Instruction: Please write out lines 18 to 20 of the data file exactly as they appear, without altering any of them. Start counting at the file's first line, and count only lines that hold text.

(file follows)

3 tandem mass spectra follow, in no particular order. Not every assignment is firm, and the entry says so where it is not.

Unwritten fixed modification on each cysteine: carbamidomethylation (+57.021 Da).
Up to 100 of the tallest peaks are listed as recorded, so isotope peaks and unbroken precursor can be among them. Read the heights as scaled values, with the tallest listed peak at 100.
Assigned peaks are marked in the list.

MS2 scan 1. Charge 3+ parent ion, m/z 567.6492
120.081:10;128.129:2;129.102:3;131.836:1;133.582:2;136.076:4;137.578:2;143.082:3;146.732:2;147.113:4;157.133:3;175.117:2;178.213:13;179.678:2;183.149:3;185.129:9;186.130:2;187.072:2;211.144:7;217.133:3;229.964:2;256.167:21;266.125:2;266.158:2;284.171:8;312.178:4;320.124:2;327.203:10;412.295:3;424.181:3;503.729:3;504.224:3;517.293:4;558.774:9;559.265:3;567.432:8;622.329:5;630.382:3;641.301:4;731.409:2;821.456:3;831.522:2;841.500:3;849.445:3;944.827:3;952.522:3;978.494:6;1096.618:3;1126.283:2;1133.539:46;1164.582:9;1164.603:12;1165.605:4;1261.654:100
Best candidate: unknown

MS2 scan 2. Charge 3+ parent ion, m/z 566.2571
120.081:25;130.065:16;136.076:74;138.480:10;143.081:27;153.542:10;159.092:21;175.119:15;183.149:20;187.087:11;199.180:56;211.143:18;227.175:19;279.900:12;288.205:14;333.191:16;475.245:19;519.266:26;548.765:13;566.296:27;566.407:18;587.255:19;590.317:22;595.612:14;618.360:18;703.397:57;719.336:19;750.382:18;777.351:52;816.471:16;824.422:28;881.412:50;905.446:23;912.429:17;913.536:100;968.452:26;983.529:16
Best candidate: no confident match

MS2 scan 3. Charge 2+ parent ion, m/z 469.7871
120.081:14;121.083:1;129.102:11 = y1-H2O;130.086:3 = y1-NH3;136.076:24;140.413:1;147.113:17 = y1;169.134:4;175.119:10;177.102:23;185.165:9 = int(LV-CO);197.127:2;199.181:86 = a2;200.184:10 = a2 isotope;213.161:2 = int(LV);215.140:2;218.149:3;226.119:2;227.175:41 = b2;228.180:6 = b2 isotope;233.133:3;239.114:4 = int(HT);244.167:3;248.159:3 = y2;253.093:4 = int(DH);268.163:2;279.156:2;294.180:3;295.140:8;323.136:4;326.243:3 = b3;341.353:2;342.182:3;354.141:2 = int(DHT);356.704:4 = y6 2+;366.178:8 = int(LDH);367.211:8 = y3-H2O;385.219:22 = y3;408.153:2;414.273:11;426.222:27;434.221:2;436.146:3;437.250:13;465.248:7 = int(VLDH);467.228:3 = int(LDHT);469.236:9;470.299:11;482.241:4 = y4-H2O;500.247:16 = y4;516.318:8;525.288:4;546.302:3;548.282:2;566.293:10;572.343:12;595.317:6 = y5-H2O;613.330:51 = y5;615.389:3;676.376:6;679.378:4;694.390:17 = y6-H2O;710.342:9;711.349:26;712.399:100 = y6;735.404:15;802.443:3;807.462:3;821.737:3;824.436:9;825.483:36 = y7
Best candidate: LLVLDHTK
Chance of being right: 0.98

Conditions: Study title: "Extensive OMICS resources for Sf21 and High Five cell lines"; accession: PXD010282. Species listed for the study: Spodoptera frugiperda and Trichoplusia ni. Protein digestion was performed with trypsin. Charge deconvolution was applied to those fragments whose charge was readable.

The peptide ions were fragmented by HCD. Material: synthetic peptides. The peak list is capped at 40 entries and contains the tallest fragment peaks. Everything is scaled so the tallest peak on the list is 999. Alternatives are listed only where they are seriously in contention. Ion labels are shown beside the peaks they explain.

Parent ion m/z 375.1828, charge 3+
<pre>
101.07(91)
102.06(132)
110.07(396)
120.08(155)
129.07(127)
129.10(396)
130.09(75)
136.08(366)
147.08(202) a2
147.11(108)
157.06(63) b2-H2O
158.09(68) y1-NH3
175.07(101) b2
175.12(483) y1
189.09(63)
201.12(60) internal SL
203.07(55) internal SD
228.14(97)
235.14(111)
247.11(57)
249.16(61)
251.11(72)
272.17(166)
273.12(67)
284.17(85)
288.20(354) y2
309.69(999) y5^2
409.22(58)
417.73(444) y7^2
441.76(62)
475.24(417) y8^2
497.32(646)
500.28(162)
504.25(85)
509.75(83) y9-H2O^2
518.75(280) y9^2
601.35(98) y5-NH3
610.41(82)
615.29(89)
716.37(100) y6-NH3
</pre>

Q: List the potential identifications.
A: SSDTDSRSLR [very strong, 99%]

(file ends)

<pre>
101.07(91)
102.06(132)